Later this month, the city of Winona could enter into a nonconformity agreement with Biesanz Stone Company that would regulate the company's quarry expansion plans. The Winona City Council held an informational pre-council meeting Monday to discuss draft stipulations attached to the proposed agreement.
In June, in response to questions from the Planning Commission, Assistant City Planner Carlos Espinosa said the best way to regulate the site, which has "grandfathered" status, is to enter into a nonconformity agreement.
"The agreement is a significant tool for us to know how the quarry is going to expand in the future and what is going to happen after excavation," Espinosa said.
In the proposed draft are stipulations that regulate where the mine can be located, how deep it can be, its hours of operation, dust mitigation plans, and a reclamation plan. The agreement also requires the submission of an Environmental Assessment Worksheet (EAW) if Biesanz wishes to excavate for frac sand outside its 2011 footprint. However, the quarry may expand without submitting an EAW if its intentions are to mine strictly for stone or other aggregates.
New to this proposed agreement is a stipulation that requires stockpiled frac sand mined from the quarry to remain at a moisture level of at least 1.5 percent, a figure that could become an industry standard once the one-year city moratorium on the frac industry ends in early 2013.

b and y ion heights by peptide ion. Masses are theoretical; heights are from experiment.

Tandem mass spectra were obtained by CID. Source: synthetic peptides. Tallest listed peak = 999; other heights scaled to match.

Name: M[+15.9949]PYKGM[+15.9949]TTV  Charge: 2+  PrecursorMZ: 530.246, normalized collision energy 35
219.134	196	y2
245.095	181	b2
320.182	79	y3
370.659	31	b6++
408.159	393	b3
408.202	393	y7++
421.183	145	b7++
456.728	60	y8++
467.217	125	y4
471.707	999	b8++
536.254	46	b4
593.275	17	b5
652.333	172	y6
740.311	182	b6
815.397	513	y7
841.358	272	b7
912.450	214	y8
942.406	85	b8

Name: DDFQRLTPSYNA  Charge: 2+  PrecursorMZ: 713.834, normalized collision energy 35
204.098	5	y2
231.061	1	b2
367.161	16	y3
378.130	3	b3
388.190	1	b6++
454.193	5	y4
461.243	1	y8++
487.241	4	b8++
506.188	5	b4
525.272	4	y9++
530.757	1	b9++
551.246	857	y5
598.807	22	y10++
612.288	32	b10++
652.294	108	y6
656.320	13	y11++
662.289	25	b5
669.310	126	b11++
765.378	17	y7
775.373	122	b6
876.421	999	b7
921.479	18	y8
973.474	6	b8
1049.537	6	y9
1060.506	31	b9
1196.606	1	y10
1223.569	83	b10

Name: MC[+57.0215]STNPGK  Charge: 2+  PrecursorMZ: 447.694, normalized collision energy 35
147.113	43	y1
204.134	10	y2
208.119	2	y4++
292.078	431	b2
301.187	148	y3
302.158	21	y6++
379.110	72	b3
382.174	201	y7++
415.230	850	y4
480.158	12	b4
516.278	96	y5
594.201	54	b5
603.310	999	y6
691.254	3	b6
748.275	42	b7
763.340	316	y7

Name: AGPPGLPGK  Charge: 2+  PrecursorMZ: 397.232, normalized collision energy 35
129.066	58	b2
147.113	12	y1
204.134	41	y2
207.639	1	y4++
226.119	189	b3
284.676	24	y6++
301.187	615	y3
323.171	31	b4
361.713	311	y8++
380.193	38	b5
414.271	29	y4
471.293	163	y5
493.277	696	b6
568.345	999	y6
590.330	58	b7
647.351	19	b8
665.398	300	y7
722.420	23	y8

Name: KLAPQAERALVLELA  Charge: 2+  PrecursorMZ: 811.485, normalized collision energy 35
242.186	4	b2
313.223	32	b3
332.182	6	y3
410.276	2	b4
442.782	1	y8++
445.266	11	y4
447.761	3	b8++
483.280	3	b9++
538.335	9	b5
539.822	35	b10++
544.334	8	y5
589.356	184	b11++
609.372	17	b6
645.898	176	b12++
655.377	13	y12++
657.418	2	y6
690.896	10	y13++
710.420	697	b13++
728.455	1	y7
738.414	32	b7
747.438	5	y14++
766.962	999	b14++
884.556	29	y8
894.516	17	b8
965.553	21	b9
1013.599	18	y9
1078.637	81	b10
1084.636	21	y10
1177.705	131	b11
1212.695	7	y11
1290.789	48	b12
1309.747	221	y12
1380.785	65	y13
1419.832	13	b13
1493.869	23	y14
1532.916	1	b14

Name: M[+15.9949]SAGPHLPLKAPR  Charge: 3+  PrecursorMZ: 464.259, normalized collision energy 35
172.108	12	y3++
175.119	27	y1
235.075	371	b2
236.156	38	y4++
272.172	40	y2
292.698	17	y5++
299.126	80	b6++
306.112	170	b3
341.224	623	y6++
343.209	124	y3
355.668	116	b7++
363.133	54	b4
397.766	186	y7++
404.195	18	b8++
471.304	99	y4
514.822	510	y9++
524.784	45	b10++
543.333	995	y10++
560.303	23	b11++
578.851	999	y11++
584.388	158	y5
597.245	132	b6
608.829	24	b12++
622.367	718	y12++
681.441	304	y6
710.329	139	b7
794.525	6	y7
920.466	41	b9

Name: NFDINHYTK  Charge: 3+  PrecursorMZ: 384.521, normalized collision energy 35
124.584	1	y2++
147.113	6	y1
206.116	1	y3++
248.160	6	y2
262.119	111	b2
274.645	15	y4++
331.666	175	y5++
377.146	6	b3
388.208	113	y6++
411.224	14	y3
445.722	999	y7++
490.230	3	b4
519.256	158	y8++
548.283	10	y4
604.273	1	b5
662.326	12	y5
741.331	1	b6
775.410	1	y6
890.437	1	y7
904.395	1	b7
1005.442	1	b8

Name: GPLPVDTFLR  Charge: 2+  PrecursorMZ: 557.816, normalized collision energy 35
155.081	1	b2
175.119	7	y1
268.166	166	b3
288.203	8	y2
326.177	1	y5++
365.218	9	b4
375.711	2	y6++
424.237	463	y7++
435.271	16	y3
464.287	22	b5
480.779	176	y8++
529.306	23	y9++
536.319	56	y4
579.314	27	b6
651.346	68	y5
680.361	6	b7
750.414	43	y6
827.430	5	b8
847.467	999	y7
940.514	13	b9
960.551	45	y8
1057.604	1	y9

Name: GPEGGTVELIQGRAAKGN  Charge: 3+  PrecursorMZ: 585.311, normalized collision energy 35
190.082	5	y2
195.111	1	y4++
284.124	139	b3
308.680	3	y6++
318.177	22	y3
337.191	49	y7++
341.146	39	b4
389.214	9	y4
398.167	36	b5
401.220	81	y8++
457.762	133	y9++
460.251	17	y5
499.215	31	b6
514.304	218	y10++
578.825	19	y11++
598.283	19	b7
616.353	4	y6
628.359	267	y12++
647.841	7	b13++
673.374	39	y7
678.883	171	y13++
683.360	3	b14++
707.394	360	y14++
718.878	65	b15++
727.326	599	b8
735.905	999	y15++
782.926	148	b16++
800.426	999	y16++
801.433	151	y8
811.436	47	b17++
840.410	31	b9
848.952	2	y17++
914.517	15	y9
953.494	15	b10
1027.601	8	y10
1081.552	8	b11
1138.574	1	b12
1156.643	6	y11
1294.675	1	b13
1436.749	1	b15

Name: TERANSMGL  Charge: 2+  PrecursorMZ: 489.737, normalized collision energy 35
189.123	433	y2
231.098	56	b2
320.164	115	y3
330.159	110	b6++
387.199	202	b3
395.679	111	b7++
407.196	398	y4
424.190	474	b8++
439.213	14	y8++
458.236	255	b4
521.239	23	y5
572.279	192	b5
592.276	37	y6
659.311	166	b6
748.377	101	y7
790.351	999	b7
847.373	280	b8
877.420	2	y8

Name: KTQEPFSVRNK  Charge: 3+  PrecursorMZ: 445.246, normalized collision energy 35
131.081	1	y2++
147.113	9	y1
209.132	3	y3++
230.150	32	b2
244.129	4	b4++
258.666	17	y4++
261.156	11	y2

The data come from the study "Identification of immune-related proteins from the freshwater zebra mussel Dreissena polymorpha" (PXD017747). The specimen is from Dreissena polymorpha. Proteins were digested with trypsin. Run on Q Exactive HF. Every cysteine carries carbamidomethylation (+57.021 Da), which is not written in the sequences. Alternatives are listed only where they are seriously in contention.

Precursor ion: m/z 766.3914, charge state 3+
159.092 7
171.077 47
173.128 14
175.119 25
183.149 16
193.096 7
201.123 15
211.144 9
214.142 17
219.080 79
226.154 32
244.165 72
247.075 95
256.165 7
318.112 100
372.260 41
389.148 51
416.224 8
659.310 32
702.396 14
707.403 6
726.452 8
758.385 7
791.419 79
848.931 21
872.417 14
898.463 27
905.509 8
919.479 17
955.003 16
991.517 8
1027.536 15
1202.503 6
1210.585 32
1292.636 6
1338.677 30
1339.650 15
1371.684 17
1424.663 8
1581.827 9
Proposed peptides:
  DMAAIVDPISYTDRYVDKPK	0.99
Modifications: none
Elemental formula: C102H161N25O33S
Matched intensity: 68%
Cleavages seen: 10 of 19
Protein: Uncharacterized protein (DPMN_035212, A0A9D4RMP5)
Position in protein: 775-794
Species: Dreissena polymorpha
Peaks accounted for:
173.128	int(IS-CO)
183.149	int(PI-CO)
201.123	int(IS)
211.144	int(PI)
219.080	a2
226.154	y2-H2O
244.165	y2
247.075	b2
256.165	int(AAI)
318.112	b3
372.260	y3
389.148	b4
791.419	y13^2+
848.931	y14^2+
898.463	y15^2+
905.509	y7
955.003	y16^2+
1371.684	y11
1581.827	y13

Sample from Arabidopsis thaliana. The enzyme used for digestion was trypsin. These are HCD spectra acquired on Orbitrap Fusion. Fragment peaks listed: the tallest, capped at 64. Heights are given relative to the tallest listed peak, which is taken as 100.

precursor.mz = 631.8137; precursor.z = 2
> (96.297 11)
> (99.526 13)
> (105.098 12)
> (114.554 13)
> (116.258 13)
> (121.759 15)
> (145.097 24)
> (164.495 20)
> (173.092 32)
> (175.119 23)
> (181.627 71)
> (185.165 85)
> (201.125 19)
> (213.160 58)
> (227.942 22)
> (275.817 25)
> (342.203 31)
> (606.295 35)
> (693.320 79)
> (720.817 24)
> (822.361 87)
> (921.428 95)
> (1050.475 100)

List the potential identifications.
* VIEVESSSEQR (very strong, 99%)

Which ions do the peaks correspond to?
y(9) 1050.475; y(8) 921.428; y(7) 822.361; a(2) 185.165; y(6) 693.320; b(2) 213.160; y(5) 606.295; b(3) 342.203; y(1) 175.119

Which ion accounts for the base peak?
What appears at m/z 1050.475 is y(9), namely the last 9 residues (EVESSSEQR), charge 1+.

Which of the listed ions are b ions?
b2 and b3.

"To be honest, we swallowed hard on some of these conditions, but [the nonconformity agreement] works to our benefit and that's why Biesanz is in favor of it," said Pete Schwab, Biesanz Stone Company Manager of Quarry Operations.
An aspect of the agreement Schwab said is difficult—but possible—to meet is the 400- to 600-foot setback from residential properties. Espinosa said the setbacks were determined from geographic information system (GIS) mapping.
Council member Al Thurley asked about a reclamation plan and if it would be implemented within the next 10 years. However, Schwab said it would depend on what the long-term vision for the quarry is once excavation is completed.
"We've talked about a housing development up there, but we've also gotten ourselves into hot water putting houses so close to the quarry," Schwab said. "But, it would depend on what the end result of the quarry is. That's all a ways out yet."
As outlined in the proposed agreement, there is a 110 percent bond on the reclamation plan, to ensure that all aspects of reclamation are completed when excavation ceases.
When Biesanz has completed the draft for a reclamation plan, the entire proposed agreement will go before the City Council for final approval, that Espinosa said could happen later this month. Once the agreement is approved, it will take effect immediately, and the city will be the agency responsible for compliance checks.
The City Finance Department introduced the 2013 budget during the regular City Council meeting, proposing a 1.2 percent increase in property taxes.
Winona City Manager Judy Bodway attributed the increase to the debt service for the Lake Winona bike path project and repayment of bonds from airport improvements.
The city's portion of the property tax increase is nearly $78,000, and the Port Authority's portion is $130,000.
The Winona City Council has until December 28 to agree upon a budget and proposed property tax levy.